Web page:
There are some parents who let their kids loose in the kitchen from an early age and others who prefer they were elsewhere while the whirlwind of meal preparation is going on. But most experts agree the sooner you can get your children interested in cooking, especially healthy meals, the better you're setting them up for adult life.
A British survey of young adults (aged 16-23) made international headlines a few years ago when it revealed four in 10 (40 per cent) didn't know milk came from a cow. Most experts agree this kind of ignorance would be wiped out if kids were made more aware of food and cooking from the toddler years.
Chef Curtis Stone encourages his five-year-old son to help as much as possible, from the gathering of the food to the preparation and the actual cooking. At the recent launch of his Share restaurant on Princess Cruises, Stone told The Huffington Post Australia the trick is to have a veggie patch and get the kids involved.
"We're very lucky because we have a veggie garden so we spend time together gardening, and my kids get to see that process of planting a seed, nurturing it by watering it, adding some fertiliser or compost then harvesting the fruits of your labour," Stone said.
"It's a super rewarding thing for a kid to do because they get to see the whole process and they get to pick the ingredients from the garden before we go into the kitchen and start to cook."
"Parents need to get really involved in the kitchen with their kids. When they're little, sit them up on the kitchen bench. There's nothing wrong with that!"
"But we do our kids a disservice by holding this view. After all, the kitchen is alive with concepts and learning mechanisms. Gross and fine motor skills can be refined and improved by encouraging children to undertake basic activities such as pouring, chopping, whisking and grating etc. Spending regular time in the kitchen also helps children to more easily learn about seasonal eating, growing your own, food sources and sustainability and portion control," Webster said.
"It can also build a lifelong love of food and the conviviality that comes with preparing and sharing meals. Self-esteem, creativity, independent thinking, imagination and discovery are all also heightened in the kitchen. Plus, it's just plain, good old-fashioned fun."
Webster suggests parents introduce their kids to cooking as early as possible. Her own children were making basic meals by the age of six.
"Young children delight in preparing meals for their parents, even if it's as simple as vegemite toast and a cup of tea. You know your children's abilities best, so start at a level that is manageable by them to avoid frustration or disappointment which can lead to an aversion to spending time in the kitchen. In other words, tailor the activities to their ability."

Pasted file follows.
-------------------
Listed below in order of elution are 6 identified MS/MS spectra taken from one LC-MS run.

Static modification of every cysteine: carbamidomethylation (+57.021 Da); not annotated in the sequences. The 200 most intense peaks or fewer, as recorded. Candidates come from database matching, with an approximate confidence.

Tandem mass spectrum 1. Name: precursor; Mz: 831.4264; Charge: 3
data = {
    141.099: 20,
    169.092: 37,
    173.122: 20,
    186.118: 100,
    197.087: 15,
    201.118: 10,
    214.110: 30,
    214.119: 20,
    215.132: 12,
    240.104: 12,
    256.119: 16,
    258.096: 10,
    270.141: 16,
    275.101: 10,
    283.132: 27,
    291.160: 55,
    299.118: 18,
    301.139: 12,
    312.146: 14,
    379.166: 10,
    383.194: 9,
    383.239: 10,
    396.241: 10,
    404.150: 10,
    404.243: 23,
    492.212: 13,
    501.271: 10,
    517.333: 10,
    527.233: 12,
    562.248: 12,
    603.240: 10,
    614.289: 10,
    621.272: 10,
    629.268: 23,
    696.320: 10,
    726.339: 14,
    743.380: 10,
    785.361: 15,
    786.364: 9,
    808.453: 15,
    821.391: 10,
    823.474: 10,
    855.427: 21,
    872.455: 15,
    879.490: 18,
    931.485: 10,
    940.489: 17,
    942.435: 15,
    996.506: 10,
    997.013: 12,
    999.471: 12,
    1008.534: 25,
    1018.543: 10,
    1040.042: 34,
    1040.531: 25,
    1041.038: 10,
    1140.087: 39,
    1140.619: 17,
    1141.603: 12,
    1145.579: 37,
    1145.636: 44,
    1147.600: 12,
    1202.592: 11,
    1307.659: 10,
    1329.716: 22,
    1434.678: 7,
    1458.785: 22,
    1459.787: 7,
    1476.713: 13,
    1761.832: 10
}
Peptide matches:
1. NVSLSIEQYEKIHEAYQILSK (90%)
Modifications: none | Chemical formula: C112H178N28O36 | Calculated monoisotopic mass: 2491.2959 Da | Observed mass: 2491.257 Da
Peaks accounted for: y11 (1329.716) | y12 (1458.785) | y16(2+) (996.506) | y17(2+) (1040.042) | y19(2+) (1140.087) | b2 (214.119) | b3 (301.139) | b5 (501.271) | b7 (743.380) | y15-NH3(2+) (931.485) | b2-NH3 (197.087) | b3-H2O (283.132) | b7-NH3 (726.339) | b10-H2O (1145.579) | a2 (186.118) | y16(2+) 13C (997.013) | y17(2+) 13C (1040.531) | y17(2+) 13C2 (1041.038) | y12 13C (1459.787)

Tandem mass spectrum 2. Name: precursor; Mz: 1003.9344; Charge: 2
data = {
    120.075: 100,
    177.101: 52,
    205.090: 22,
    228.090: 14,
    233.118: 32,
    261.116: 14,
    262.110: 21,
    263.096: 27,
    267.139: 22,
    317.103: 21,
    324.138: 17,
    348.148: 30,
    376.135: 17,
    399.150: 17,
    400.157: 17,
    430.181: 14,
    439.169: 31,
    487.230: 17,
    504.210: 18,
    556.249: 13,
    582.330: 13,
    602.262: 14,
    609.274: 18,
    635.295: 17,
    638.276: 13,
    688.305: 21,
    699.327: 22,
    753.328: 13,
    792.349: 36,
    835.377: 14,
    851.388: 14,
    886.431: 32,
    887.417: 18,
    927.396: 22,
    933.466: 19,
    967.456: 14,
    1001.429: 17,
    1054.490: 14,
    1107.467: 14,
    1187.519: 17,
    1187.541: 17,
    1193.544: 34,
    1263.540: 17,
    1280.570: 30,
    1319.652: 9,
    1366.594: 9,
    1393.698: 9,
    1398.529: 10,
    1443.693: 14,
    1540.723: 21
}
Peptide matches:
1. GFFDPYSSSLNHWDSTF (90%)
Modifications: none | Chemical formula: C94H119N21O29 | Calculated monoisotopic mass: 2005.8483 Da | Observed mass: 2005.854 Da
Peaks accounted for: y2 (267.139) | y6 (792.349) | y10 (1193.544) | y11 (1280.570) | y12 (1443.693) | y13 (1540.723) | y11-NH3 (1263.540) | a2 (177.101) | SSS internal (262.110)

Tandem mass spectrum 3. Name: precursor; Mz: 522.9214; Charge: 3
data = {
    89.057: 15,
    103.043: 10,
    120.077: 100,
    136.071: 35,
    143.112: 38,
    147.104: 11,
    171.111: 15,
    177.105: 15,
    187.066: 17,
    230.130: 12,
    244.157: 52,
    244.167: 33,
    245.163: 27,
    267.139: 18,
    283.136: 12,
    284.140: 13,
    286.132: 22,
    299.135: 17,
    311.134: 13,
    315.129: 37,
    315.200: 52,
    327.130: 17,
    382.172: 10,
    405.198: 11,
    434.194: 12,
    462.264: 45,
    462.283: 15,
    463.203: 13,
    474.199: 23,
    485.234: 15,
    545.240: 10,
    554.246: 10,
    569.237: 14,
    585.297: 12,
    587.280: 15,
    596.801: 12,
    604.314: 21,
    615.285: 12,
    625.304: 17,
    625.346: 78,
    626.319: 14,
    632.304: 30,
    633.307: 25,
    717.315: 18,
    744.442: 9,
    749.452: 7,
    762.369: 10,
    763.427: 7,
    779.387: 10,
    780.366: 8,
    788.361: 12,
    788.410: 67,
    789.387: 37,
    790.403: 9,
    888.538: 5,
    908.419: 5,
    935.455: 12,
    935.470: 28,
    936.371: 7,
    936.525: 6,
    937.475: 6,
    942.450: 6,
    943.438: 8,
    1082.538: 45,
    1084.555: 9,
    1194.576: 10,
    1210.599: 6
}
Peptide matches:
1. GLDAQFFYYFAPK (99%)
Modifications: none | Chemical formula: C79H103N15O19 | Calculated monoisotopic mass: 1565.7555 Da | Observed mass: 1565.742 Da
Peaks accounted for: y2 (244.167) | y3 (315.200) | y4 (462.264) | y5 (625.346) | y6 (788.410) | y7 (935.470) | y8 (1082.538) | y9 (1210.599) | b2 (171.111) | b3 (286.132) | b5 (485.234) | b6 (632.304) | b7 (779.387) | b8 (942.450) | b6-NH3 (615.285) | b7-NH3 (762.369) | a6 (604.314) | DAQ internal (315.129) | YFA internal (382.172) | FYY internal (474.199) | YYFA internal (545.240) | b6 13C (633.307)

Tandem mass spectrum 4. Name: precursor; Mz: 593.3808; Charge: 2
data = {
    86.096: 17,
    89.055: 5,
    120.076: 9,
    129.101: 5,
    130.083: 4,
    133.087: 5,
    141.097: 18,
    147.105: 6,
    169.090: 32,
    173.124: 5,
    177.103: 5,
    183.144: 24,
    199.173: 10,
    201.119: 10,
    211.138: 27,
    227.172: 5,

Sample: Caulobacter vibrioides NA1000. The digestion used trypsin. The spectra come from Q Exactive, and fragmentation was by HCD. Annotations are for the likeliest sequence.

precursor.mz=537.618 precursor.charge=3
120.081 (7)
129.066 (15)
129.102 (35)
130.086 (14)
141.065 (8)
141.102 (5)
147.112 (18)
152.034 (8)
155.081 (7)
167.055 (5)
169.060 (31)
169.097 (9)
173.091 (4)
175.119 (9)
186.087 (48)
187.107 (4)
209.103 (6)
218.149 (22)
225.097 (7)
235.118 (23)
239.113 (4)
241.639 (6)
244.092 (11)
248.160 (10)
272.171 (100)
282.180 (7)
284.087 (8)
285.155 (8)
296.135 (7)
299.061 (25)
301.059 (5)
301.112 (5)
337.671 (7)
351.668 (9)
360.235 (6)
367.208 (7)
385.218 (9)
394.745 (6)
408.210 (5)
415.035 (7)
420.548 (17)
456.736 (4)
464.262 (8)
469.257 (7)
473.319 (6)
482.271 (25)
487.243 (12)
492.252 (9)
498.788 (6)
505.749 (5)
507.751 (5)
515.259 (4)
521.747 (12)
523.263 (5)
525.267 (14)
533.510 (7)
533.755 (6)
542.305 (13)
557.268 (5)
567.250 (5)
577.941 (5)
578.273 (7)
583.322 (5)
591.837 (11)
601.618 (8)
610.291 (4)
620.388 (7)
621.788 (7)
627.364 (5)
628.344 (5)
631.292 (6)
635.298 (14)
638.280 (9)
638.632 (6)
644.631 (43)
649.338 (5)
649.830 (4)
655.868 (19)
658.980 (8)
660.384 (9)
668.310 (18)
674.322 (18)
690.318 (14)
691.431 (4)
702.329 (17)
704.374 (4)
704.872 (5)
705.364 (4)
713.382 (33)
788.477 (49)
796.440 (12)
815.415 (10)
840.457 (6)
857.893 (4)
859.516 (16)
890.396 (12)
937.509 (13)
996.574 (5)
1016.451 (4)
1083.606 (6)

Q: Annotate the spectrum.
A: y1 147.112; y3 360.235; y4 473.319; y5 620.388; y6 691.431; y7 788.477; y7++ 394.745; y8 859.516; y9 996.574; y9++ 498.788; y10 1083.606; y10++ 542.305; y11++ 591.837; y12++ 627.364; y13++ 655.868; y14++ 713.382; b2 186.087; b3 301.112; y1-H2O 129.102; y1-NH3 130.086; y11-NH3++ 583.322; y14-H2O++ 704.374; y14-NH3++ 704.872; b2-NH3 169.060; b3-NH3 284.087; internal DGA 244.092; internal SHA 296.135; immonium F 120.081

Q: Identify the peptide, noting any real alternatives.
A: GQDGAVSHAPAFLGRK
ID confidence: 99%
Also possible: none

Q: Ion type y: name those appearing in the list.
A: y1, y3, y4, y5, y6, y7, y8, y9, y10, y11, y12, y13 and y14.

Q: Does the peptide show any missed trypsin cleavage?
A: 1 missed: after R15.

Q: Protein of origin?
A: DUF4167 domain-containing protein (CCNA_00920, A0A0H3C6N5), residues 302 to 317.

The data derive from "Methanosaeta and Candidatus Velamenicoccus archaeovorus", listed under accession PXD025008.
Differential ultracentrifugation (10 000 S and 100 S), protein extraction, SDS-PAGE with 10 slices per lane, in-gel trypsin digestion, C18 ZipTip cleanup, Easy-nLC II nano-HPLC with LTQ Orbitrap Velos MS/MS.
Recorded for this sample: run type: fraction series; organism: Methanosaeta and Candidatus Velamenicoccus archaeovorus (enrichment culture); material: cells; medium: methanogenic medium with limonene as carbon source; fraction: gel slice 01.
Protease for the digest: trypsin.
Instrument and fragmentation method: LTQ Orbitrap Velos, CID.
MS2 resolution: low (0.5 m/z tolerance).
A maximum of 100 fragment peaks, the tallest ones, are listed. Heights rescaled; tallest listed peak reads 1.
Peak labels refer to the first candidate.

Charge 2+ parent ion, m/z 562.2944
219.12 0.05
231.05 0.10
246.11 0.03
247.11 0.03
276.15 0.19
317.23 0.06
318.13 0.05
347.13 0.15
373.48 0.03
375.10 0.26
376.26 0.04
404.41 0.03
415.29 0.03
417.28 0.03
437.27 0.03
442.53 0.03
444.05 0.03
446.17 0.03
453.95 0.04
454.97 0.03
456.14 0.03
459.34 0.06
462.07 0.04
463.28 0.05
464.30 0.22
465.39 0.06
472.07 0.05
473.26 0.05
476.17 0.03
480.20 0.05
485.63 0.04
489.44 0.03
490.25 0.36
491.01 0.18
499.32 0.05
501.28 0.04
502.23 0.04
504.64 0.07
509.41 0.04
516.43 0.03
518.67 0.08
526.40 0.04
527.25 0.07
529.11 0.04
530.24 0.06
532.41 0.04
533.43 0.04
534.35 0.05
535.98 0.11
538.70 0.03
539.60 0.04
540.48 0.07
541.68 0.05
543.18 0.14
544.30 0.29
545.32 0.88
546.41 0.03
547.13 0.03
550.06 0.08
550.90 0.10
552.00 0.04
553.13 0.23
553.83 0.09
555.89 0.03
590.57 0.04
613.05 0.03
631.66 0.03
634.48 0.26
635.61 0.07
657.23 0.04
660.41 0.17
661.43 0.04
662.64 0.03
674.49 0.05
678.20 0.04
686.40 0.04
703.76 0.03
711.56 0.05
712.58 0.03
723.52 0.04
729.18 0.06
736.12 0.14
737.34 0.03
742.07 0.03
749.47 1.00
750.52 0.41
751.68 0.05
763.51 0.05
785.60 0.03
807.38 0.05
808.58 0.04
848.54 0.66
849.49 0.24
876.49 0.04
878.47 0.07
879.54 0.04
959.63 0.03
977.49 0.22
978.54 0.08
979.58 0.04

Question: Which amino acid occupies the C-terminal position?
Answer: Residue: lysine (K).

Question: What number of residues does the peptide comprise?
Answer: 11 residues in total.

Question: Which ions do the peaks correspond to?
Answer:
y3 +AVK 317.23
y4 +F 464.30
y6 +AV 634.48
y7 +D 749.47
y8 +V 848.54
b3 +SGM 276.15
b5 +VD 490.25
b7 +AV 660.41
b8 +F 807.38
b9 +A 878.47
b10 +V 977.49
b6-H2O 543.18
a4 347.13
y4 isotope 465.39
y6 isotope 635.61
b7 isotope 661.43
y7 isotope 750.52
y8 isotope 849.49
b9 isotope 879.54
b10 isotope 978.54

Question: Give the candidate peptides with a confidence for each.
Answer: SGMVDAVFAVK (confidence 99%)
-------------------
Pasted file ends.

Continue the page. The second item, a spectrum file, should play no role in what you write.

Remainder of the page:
Webster agrees with Stone – having a veggie patch is a huge advantage.
"You can put them in charge of tending it and collecting the herbs, fruit and veg when it's ready for harvest. Watching the wonder and delight on a child's face as they pull their first carrot or eat a tomato straight from the plant is hard to beat," Webster said.
"They learn about the value of waiting for something – very important in this age of instant gratitude - seasonal eating, the importance of keeping your environmental footprint to a minimum and where their food comes from."
Stone taught his five year old to use a knife for cutting food in the kitchen -can now use a knife with
"My son uses a knife with confidence – his mother freaks out about it but I've taught him well and I don't leave him unattended with the knife. He loves it when he gets to use his knife, he is so proud of himself!" Stone said.
"Once they are confident, they will ask to cook with you and, before you know it, they'll be cooking on their own."
Curtis Stone's Tips
- Get kids in the kitchen and helping as soon as possible.
- If you have a veggie patch, have your kids be in charge of it, with watering and picking the food.
- Once they've picked the food, help them come up with a dish they can call their own.
- Don't hide vegetables in dishes, let them get to know the various vegetables. Even better if you've got those veggies in your garden.
- Get them involved in food preparation. Let them name a dish of their own so they get really invested in the meal.
- Make a bit of a fuss so that when your child presents their dish to the rest of the family, everybody knows that they made it, and not you. Help make them proud of their cooking and give them plenty of praise.